The good, the bad and the ugly of policing

By Evan Lynn
March 4, 2020

Newtown Square police cars at their station. Photo by Evan Lynn

I remember growing up and being taught both in school and at home to always respect authority figures. This includes police officers, but in recent years there has been a shift in the public’s perception of those who don uniforms and pledge to protect and serve. Questioning authority (or anything) isn’t always a bad thing. It can shed light on a gray area and raise awareness about topics not discussed enough.

In recent years, there have been numerous articles and TV news stories about police not acting in the best interest of the public, specifically with people of color and minorities. These stories are real and deserve every ounce of attention they garner, but that does not mean all those in law enforcement are bad people.

In a world where everything is digital and people are quick to pull out their phones to record events, it’s difficult to be a police officer. I’ve seen on Facebook countless videos of people getting pulled over for speeding, going through a red light, or even failing to stop at a stop sign and pulling out their phone to record the incident to add to the hate culture currently being placed on law enforcement officers. They will often talk back to the officer in attempts to capture a quick buzz-worthy moment.

“At least 85,000 law enforcement officers across the USA have been investigated or disciplined for misconduct over the past decade,” John Kelly and Mark Nichols, writers for USA Today, wrote. “Officers have beaten members of the public, planted evidence and used their badges to harass women. They have lied, stolen, dealt drugs, driven drunk and abused their spouses.”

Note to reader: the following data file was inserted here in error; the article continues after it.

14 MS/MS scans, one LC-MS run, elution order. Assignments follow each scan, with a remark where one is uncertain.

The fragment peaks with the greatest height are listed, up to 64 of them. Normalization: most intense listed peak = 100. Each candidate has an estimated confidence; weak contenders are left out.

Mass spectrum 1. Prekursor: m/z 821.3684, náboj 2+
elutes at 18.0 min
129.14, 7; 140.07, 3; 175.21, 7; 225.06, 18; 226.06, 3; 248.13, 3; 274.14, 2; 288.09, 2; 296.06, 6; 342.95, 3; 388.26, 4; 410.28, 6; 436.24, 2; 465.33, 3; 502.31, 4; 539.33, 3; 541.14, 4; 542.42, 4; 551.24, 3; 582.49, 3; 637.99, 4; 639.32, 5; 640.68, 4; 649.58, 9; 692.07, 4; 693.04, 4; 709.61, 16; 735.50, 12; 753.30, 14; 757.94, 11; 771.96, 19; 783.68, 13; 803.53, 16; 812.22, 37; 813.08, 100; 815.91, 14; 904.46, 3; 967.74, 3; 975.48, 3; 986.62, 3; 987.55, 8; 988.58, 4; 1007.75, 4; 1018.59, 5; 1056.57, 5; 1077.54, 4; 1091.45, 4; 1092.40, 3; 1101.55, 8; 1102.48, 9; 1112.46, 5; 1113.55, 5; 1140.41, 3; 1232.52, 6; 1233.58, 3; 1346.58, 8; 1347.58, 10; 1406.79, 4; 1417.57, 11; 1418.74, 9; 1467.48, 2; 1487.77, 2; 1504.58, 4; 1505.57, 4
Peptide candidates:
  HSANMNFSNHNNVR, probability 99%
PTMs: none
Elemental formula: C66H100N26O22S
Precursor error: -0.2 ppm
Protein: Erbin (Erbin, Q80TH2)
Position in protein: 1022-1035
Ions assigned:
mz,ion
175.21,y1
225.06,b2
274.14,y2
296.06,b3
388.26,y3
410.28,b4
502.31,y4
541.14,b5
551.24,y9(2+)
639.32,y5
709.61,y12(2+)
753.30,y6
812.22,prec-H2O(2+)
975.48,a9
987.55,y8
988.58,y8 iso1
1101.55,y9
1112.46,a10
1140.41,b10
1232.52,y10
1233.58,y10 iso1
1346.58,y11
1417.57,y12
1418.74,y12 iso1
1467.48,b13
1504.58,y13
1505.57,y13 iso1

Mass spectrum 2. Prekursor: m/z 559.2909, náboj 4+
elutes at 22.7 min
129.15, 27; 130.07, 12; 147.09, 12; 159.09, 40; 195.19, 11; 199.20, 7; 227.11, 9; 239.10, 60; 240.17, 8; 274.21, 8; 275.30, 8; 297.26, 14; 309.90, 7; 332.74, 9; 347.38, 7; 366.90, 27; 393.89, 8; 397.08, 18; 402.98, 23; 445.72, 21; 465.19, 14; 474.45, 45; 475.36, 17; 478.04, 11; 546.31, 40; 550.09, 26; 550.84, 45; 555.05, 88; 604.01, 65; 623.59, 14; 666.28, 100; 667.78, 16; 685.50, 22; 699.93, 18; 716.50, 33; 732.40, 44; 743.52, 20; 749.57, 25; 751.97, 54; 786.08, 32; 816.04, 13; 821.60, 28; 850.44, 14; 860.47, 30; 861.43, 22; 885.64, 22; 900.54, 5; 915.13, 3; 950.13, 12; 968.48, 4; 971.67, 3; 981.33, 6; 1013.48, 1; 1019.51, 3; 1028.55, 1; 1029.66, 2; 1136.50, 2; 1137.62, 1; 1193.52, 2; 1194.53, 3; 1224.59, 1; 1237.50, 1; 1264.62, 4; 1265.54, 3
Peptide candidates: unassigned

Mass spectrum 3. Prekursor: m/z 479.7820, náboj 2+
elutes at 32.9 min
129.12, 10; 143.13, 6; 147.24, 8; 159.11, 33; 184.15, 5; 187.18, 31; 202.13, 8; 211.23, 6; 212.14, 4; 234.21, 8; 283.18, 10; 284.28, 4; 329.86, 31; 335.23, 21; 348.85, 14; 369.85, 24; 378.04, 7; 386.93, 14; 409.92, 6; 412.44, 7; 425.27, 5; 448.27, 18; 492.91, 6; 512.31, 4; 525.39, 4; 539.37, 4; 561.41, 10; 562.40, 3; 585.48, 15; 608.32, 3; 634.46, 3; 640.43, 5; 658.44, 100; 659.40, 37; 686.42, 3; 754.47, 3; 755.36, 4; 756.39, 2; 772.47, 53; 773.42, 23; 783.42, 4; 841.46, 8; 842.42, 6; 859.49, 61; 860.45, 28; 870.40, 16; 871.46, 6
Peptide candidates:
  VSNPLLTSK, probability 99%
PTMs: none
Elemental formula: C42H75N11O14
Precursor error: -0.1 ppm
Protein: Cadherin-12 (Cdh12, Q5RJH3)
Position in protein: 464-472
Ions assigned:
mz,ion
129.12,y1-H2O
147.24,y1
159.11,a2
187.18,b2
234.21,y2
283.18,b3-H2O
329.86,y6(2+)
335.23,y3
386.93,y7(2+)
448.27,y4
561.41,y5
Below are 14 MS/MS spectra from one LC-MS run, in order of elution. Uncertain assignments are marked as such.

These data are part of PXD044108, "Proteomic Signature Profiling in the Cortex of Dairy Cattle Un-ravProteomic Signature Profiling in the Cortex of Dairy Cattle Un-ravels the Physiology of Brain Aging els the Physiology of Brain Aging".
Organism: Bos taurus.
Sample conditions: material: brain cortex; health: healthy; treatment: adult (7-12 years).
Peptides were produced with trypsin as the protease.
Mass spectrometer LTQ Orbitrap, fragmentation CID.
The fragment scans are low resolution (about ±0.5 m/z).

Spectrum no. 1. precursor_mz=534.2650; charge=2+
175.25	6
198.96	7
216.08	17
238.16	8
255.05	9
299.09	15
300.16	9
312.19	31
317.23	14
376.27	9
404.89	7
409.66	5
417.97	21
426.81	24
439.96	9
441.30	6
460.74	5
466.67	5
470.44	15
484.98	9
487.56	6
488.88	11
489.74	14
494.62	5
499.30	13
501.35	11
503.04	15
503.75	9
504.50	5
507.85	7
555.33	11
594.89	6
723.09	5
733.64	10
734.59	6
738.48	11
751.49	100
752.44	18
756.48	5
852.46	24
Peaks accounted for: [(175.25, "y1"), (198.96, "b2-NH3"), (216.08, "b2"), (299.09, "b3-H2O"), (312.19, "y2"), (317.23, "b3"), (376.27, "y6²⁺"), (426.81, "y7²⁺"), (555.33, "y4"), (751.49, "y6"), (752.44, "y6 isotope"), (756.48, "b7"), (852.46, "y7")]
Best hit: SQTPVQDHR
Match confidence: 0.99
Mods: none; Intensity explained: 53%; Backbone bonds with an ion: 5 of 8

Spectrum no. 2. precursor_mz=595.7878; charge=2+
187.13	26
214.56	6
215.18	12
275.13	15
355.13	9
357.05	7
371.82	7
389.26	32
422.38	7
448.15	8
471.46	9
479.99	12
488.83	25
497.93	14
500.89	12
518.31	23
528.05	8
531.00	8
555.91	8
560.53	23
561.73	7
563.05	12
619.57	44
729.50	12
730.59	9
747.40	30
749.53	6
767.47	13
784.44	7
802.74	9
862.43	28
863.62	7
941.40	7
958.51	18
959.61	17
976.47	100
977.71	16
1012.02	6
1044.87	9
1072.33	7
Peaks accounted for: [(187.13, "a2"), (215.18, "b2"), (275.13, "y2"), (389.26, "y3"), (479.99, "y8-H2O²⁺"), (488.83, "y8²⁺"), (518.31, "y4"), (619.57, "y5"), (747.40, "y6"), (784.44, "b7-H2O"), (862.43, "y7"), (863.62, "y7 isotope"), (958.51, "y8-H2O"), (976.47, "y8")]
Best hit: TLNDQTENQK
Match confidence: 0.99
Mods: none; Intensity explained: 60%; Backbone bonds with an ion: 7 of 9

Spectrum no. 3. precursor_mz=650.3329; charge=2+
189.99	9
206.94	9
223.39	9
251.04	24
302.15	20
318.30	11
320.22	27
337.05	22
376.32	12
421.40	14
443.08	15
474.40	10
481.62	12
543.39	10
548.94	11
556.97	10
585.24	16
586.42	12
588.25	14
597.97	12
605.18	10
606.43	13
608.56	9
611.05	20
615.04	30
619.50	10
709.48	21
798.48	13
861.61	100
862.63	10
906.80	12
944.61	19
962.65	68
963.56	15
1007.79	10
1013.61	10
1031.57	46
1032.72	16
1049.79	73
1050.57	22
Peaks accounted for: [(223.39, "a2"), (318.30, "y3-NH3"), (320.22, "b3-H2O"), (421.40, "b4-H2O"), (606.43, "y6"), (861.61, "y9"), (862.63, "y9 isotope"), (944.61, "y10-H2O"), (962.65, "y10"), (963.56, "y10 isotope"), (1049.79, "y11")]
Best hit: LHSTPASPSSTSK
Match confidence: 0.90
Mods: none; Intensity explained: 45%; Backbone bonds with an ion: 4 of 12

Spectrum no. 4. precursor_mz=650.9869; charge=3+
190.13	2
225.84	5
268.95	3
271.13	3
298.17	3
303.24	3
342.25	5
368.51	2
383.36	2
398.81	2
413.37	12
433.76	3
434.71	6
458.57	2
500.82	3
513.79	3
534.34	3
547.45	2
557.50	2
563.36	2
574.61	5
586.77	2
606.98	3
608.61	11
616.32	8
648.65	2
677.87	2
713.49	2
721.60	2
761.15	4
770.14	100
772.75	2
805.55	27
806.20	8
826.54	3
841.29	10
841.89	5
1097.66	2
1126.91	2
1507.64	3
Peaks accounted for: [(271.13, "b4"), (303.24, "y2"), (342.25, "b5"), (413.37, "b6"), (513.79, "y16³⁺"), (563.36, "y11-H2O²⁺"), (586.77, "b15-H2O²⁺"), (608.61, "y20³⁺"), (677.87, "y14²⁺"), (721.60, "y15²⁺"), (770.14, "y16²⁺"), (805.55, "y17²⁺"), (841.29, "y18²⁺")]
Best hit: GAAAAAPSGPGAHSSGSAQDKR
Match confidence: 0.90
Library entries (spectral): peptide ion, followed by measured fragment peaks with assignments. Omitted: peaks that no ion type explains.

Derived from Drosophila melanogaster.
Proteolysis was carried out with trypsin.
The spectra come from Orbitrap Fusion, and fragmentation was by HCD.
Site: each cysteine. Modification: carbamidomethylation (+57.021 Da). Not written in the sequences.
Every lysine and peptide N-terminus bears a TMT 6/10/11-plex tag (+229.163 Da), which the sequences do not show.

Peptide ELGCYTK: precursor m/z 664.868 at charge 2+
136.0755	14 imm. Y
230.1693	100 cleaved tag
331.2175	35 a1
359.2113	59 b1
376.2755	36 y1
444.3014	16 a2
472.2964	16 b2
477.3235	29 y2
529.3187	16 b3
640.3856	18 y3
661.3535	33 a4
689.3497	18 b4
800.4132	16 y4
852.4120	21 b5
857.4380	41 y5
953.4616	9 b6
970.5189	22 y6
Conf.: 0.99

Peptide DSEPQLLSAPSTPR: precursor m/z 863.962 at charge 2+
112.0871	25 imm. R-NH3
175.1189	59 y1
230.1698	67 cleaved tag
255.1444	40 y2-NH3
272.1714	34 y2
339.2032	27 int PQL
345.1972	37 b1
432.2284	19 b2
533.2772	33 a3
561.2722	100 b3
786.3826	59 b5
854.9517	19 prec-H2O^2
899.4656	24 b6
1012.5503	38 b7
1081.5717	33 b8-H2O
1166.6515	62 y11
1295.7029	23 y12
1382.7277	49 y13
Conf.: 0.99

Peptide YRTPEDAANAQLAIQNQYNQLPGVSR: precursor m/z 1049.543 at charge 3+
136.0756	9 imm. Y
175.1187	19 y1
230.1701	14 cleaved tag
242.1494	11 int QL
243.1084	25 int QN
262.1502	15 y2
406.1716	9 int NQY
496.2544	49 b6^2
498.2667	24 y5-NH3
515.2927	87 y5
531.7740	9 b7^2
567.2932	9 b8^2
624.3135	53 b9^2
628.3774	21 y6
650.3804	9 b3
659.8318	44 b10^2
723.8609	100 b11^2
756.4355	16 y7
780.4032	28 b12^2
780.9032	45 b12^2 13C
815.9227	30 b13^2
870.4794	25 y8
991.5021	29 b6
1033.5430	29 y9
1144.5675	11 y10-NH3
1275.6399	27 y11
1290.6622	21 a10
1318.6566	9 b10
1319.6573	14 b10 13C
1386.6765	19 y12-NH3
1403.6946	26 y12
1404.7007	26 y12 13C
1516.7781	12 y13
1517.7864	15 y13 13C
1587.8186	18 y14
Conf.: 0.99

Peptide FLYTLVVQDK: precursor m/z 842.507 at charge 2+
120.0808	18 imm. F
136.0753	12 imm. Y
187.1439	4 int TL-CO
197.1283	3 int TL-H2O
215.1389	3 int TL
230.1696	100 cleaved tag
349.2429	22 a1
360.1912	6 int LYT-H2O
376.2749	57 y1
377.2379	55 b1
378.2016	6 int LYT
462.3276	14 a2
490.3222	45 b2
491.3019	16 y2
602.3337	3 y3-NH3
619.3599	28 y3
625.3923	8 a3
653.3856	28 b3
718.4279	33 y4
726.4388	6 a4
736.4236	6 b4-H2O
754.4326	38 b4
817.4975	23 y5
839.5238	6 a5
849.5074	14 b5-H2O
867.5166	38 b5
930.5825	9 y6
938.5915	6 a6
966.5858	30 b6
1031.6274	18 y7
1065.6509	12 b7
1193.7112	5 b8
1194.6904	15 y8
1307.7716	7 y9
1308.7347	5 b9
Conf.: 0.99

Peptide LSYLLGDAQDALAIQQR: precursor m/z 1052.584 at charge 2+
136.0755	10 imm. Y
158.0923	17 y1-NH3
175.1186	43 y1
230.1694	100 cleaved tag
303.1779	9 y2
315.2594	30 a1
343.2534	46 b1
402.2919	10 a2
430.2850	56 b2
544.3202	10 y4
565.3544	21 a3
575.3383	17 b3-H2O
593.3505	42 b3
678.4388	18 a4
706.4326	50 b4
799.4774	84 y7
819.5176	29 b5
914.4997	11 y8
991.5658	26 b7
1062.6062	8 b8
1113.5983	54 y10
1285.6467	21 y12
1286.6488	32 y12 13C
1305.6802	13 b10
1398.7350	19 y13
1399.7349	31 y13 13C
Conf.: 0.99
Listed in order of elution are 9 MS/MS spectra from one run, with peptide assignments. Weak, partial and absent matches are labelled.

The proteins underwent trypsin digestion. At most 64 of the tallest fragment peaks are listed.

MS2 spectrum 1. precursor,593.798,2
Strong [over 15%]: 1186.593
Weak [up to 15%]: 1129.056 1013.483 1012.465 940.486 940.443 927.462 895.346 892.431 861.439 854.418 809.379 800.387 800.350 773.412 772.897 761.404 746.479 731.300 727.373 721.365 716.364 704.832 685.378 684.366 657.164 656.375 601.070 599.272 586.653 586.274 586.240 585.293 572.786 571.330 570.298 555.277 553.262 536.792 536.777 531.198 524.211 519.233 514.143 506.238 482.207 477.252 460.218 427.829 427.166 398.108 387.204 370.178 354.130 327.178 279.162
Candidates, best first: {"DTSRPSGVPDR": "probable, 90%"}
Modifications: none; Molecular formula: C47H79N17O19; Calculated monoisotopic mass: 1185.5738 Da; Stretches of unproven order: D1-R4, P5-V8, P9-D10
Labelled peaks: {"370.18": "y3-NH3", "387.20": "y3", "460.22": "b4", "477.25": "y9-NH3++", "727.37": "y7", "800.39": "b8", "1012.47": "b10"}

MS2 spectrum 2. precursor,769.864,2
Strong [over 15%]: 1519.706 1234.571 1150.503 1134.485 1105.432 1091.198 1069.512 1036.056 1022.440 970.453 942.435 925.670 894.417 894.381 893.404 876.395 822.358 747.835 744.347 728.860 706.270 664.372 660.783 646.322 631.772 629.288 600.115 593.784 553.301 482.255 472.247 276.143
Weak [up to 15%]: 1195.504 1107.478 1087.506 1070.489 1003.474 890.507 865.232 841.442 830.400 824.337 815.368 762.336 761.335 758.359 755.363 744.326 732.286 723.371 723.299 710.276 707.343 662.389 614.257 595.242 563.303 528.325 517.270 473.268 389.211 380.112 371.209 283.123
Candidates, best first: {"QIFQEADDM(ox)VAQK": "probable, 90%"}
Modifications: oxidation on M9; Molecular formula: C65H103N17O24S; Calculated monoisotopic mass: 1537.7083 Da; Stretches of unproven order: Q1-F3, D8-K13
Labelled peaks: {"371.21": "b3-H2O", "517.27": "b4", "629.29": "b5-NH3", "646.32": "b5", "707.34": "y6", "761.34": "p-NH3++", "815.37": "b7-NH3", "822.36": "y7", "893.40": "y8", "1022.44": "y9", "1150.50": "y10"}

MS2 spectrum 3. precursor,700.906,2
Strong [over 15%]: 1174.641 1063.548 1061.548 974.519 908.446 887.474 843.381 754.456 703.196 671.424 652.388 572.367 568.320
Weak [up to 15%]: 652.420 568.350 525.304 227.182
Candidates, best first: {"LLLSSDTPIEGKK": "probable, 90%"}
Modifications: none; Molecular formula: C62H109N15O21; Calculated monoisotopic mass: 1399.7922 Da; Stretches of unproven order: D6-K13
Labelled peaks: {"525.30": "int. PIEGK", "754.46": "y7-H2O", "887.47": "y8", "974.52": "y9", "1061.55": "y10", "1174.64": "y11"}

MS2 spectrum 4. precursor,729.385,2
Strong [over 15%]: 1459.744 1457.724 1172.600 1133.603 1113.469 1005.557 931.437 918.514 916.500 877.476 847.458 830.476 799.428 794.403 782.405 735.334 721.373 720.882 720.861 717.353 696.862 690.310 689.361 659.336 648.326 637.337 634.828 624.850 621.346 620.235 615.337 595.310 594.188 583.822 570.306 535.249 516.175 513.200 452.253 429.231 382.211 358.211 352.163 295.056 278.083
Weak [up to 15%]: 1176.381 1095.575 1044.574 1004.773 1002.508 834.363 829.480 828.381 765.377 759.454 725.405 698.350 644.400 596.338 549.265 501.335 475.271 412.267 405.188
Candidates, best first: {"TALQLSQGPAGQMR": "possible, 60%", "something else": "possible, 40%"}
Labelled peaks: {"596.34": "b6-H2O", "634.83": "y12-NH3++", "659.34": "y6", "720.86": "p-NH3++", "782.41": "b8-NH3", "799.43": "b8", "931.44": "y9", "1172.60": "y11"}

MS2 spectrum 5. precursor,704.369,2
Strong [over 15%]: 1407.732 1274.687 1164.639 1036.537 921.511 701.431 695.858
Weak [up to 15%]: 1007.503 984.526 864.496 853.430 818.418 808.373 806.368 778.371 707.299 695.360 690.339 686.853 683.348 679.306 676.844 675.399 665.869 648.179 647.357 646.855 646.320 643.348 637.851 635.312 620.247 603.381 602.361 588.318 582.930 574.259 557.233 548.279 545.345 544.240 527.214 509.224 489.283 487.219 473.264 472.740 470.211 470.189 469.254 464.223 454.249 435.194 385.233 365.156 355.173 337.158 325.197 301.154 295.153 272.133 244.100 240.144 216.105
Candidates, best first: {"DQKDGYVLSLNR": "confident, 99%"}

That number may look large, but there are currently over 900,000 police working throughout the United States. Almost 22,000 police officers have been killed in the line of duty since 1786. An officer dies every 55 hours or 158 a year. In 2017, there were 60,211 assaults of various kinds against police officers causing over 17,000 injuries.

Sign for the Media Municipal Center, which is where the police station is located. Photo by Evan Lynn

Dr. David J. Thomas, a former police officer and senior research fellow at the Police Foundation, wrote about police culture and how in a way, it is very isolating. He also acknowledged police don’t always do the right thing and there needs to be better protocols in place for offenders. He believes police need to work to regain the publics’ trust because of past indiscretions.

“We work for the citizens in our communities, and we do not have the luxury of selective policing. Such thinking is destructive, and we are no more entitled to respect than the citizens that we serve. Our actions have cost us something far greater than the respect of the communities we serve; we have become indiscriminate prey for those who are looking for a reason to attack us, ” Thomas said. “The greatest challenge that we have is regaining the trust of those that we serve. This is the challenge and unfortunately, it has become our job.”

Are police always justified in their actions? Absolutely not. Do people sometimes antagonize the police? Of course. Are there bad cops? Yes. Sometimes the system is broken and needs to be restored. Many go into this profession for the right reasons and I believe it’s important to out the bad ones but to also share stories of the good ones. Everyone in the country should feel safe and protected by those in law enforcement.

Evan Lynn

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